Sofia is only 14 years old, but already she feels a change happening in women’s soccer.
Sitting in a locker room with her teammates at their soccer club in São Paulo, Brazil, she spoke about last summer’s tournament, which was broadcast on national television in her country for the first time ever.
“Man, I don’t even know what to say, it was an extraordinary thing,” begins Sofia. “Some people didn’t even know what [women’s soccer] was. ‘Women play soccer? No way.’ And then everyone started learning more about it.”
An Increase in Visibility
Their experience hasn’t been easy, but last summer’s tournament in France ignited a change. For them and many others, it was a turning point, a moment that can—and in some ways already has—had a ripple effect on the growth of women’s soccer. A record number of people, more than 1 billion, across the world tuned into the matches. And the momentum is continuing.
In the months following the tournament, average attendance has risen in women’s professional leagues, and a handful of matches have set attendance records for women’s international and club soccer. One of those matches took place in São Paulo on November 16, when Corinthians hosted 28,862 spectators in the men’s stadium, another first for women’s soccer. And sitting right there in the stands were Sofia, Gabi, and Nicoly, seeing a turnout normally reserved for men’s matches.
Portland Thorns vs. North Carolina Courage
Providence Park, Portland
USA vs. Portugal
Lincoln Financial Field, Philadelphia
England vs. Germany
Australia vs. Chile
Bankwest Stadium, Sydney
Lyon vs. Paris Saint-Germain
Groupama Stadium, Lyon
Tottenham vs. Arsenal
Tottenham Hotspur Stadium, London
So, what does all this mean for Sofia and her teammates? Acceptance, for starters.
“It made people watch and think, ‘Wow, women also can play soccer on the same level as men,’” says Nicoly, 12, a goalkeeper at Pelado Real.
Of course, there are many other issues, including access and funding, that need to be addressed in order to grow the game. But visibility is a tool with powerful reach that has already started to change the perspective on women’s soccer.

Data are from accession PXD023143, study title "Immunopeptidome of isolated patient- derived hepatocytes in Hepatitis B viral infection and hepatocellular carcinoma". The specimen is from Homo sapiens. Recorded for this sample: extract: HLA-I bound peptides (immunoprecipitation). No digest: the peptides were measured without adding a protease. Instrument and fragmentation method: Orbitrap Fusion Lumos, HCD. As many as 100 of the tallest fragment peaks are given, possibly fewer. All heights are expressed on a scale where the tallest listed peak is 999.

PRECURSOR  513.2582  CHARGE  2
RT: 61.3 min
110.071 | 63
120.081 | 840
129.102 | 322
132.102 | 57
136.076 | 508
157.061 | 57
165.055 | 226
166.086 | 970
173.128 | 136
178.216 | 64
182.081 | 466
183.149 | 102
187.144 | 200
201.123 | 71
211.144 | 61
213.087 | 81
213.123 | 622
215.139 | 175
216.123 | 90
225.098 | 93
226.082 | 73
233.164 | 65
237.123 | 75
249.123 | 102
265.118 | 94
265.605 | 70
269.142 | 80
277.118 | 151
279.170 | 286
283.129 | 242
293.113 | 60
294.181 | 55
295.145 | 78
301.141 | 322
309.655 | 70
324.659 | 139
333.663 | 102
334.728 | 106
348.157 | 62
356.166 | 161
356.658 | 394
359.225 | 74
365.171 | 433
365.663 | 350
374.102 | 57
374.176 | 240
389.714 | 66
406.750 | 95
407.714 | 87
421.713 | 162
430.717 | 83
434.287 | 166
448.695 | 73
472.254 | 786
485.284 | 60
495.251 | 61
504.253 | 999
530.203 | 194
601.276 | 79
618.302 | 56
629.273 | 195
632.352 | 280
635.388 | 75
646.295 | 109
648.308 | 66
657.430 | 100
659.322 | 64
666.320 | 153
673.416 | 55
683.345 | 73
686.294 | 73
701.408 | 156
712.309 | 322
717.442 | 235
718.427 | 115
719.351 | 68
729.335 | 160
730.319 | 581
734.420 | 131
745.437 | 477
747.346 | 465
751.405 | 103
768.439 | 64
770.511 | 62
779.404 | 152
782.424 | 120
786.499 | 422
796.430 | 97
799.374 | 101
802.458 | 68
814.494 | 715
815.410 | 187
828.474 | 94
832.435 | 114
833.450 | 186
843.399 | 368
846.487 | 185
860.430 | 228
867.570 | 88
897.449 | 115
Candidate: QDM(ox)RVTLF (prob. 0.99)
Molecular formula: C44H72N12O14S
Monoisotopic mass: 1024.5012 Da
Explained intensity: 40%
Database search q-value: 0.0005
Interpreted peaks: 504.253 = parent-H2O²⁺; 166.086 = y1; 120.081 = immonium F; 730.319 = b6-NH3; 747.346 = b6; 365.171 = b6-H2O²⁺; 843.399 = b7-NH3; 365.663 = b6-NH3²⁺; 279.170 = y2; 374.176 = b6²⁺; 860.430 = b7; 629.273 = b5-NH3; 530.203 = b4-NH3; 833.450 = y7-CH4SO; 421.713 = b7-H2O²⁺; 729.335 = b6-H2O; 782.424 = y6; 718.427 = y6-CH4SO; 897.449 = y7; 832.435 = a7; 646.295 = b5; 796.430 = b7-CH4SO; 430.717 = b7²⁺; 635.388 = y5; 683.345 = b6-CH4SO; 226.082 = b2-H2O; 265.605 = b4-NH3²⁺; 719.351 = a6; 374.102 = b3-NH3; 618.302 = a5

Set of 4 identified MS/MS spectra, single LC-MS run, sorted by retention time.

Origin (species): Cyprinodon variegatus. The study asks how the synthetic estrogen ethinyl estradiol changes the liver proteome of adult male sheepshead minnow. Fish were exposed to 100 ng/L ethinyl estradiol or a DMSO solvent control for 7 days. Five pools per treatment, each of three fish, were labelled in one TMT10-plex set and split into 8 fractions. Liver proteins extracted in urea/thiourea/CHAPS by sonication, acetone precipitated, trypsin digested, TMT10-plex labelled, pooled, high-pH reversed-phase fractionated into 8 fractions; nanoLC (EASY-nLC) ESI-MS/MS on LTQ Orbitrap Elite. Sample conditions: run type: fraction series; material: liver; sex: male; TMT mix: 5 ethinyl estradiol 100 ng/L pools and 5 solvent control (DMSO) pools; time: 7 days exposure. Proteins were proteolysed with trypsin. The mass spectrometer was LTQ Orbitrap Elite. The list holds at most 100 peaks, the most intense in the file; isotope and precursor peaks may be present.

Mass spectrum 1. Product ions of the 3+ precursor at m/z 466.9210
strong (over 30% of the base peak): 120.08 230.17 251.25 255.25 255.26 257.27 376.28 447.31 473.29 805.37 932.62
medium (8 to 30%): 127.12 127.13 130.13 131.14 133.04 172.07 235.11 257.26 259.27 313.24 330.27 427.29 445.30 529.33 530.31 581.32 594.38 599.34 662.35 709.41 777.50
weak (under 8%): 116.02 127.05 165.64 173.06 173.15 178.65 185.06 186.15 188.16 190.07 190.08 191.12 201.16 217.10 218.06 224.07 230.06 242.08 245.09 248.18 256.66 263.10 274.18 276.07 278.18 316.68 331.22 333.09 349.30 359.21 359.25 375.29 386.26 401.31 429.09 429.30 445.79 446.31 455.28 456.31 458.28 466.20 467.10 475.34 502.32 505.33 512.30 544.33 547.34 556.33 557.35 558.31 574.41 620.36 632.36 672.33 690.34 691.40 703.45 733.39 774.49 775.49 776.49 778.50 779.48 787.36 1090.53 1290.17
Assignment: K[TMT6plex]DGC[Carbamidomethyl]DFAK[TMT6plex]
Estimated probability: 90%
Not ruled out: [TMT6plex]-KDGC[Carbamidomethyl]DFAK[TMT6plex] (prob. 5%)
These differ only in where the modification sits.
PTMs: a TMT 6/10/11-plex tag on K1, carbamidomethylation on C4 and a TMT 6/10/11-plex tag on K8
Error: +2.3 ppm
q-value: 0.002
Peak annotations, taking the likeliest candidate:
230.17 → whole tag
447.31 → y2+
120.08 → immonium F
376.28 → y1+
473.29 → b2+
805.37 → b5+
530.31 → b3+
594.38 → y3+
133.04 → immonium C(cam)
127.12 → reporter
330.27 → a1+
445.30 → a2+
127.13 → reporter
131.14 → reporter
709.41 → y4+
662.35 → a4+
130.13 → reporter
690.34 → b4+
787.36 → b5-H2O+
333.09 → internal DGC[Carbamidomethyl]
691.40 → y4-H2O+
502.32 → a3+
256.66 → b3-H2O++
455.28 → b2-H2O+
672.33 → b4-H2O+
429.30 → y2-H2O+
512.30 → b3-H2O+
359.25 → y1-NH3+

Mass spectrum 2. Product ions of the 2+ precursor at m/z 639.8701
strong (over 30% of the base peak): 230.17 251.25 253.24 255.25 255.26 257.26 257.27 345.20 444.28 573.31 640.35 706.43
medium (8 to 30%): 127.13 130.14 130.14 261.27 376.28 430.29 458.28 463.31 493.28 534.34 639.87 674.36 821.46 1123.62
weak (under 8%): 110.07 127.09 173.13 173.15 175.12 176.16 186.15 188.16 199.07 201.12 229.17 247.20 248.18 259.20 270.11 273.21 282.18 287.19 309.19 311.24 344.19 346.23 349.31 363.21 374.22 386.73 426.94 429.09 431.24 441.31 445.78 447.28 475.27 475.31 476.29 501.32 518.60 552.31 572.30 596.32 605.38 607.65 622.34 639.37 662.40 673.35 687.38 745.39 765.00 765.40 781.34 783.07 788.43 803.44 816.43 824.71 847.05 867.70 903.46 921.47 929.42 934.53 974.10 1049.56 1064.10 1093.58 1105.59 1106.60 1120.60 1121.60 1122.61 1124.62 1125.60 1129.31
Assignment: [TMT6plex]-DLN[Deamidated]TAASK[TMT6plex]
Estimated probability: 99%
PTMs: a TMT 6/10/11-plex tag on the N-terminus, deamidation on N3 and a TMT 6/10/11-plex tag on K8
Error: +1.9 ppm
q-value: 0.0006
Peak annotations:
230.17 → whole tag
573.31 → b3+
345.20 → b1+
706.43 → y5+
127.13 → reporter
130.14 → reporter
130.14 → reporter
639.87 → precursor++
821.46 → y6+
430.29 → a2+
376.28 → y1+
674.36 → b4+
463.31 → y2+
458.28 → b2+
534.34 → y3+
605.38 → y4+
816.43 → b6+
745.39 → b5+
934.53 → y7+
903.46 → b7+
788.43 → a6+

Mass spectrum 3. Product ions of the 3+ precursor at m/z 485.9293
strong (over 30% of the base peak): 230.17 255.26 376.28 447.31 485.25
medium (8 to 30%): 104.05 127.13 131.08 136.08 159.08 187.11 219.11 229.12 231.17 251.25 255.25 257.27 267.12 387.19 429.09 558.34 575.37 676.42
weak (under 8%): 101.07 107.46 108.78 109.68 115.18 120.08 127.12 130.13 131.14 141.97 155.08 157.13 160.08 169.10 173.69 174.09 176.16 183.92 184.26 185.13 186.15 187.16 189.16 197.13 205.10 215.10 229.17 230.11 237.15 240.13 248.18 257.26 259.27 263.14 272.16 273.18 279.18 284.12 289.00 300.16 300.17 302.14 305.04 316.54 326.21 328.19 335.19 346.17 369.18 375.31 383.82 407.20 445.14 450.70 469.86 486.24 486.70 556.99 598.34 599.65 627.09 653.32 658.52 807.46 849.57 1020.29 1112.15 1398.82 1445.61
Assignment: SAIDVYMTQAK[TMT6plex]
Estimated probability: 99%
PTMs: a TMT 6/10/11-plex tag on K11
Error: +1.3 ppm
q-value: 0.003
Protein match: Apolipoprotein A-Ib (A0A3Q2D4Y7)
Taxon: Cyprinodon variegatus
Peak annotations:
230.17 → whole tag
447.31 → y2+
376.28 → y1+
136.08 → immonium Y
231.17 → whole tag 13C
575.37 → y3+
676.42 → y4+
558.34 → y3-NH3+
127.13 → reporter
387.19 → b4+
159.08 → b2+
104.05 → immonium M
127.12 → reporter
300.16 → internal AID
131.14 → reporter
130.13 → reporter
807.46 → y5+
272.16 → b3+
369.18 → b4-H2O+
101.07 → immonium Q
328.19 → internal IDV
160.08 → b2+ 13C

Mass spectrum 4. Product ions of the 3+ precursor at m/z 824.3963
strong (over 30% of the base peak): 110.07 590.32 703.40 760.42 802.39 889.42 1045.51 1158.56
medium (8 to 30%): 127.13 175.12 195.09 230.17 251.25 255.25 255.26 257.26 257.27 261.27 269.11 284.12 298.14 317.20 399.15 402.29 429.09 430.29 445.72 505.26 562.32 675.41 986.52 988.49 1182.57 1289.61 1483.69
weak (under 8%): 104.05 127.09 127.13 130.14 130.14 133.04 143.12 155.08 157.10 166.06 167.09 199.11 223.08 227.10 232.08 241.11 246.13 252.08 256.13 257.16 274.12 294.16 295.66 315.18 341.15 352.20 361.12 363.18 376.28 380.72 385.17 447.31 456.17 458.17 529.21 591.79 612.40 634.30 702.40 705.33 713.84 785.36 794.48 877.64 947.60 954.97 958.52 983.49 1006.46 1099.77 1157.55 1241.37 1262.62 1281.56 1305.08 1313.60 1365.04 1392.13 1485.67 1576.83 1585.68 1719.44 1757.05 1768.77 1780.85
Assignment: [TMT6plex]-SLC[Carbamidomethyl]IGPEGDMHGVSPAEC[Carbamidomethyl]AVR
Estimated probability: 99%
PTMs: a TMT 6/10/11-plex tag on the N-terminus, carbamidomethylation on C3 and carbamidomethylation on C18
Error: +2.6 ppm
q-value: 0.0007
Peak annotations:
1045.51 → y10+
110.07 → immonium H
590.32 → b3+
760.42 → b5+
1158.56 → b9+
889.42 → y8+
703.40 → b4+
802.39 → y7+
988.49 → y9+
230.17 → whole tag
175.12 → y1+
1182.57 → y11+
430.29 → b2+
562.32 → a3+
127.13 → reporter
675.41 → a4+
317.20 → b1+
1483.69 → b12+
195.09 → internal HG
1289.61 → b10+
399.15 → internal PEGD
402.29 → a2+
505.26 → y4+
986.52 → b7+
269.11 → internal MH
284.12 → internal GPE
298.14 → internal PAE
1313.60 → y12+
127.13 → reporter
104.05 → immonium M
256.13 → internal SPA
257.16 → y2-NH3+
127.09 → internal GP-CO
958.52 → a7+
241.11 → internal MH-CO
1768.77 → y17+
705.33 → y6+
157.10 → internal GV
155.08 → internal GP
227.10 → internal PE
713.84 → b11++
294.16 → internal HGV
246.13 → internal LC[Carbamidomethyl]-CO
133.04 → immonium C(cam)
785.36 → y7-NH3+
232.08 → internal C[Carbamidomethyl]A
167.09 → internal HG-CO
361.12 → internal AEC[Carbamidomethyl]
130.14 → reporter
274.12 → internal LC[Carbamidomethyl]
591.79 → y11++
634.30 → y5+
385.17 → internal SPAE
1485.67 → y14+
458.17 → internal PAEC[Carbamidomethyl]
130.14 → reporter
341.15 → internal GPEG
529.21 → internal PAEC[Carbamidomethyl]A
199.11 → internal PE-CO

A Change that Starts at Home
Sofia and her teammates, Gabi and Nicoly are very aware of the challenges girls who want to play and watch soccer face. They’ve experienced it firsthand, whether showing up to a park and seeing only men and boys on the pitches or getting strange looks and questions like, “Are you a boy?” Eventually, the girls joined Pelado Real Soccer Club, the only private all-girls club in São Paulo.
In Brazil, parents’ minds need the most changing, says Júlia Vergueiro, the founder of Pelado Real. Families can often be the biggest hurdle to getting daughters into the sport. There’s a longstanding culture of boys being given soccers while girls are given dolls. By simply broadcasting women’s soccer, she says, the mindset is shifting.
“Before, if parents thought only their daughters wanted to play soccer, they didn't want to share that with anyone,” says Júlia.” Now they go to work and people are saying, ‘Did you see Andressa’s goal? Did you see that move?’ And they can say, ‘Wow, my daughter also plays soccer, and she wants to be just like her!’ So that becomes something they’re proud of.”
Júlia started Pelado Real in 2011 while working in banking. In 2013, she made the club her full-time job (despite her worried parents, who couldn’t see working in women’s soccer as lucrative or stable). Seeing professional women’s soccer on TV means Júlia’s current players can dream about playing for Brazil or big international clubs. And even more girls are sharing that dream now, too. Júlia says that in the months since last summer’s tournament, enrollments in the club have doubled. Soon, Pelado Real will expand to other locations in São Paulo.
“For me, a very obvious way to see this is comparing who I used to see as soccer idols when I was young,” says Júlia. “If someone asked back then, ‘Who is your inspiration to play soccer?’ I would for sure only mention male players. If you ask one of my girls at Pelado Real today, they will say, ‘Andressa Alves or Adriana.’”
The Future of Soccer
Players such as Andressa and Adriana know the struggle and are embracing their roles to help inspire change. Change, they echo, has been happening in Brazil and other countries since last summer. Both players share double duty on the Brazilian National team as well as their respective clubs, AS Roma (in only its second season with a women’s side) and Corinthians.
“I think through my story, girls in Brazil can believe in a dream of playing in Europe,” says Andressa, who was also the first Brazilian woman to play for FC Barcelona. “My main goal is to leave a legacy in every club I become a part of so I can keep the doors open for other girls.”
So how does the momentum, the ripple effect, continue? Be a part of supporting and watching the women’s game, says Andressa.
“Of course, women’s soccer is very different than men’s, but it’s no less pretty or less interesting,” she says. “Many people, especially in Brazil, know nothing about women’s soccer, and they only judge. Stop criticizing so much and start watching.”
Gabi, Nicoly, and Sofia are ready to take up the mantle.
“People saw the professional women playing, and they will see us, young, playing,” says Nicoly. “They’ll see that women’s soccer can have a huge future.”
Adds Sofia, “And we are the future. We are there fighting.”